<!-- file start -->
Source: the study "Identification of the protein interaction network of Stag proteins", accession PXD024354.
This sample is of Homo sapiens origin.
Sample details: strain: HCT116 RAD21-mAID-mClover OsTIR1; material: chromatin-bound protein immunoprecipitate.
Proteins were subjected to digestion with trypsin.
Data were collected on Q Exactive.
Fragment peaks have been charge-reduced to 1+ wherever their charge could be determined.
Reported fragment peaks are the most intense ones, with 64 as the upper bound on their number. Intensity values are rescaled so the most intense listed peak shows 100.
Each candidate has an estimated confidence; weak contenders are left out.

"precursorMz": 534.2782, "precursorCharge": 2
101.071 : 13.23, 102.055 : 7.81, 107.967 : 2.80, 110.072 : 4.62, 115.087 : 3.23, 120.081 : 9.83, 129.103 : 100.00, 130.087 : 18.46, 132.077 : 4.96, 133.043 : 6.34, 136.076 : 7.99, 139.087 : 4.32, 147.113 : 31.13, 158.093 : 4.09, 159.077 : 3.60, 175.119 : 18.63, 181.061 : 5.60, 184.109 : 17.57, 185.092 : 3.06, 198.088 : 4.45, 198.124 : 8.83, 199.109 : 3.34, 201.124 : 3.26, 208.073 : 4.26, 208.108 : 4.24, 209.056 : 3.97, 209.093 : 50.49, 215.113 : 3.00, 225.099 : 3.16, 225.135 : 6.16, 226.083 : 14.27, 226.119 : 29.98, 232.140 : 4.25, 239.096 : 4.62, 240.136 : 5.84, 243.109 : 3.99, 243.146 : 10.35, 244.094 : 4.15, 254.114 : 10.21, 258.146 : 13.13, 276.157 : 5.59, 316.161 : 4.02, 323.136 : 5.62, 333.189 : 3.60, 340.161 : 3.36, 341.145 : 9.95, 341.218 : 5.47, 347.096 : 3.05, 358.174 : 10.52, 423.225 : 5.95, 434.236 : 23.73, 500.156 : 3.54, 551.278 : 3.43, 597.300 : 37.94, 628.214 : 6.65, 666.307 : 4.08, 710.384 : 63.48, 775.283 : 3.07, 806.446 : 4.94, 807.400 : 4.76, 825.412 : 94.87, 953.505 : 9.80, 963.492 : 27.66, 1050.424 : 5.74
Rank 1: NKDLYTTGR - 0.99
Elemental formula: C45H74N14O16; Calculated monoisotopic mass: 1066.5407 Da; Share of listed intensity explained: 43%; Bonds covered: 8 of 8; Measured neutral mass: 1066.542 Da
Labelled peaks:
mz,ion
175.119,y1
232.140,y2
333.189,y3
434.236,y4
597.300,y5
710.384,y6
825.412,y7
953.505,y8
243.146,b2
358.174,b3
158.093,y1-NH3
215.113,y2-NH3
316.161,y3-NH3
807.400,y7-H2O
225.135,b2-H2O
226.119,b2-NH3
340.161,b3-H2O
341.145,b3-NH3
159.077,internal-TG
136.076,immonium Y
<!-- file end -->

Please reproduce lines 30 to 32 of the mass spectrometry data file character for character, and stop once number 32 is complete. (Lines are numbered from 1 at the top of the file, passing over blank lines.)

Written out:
226.119,b2-NH3
340.161,b3-H2O
341.145,b3-NH3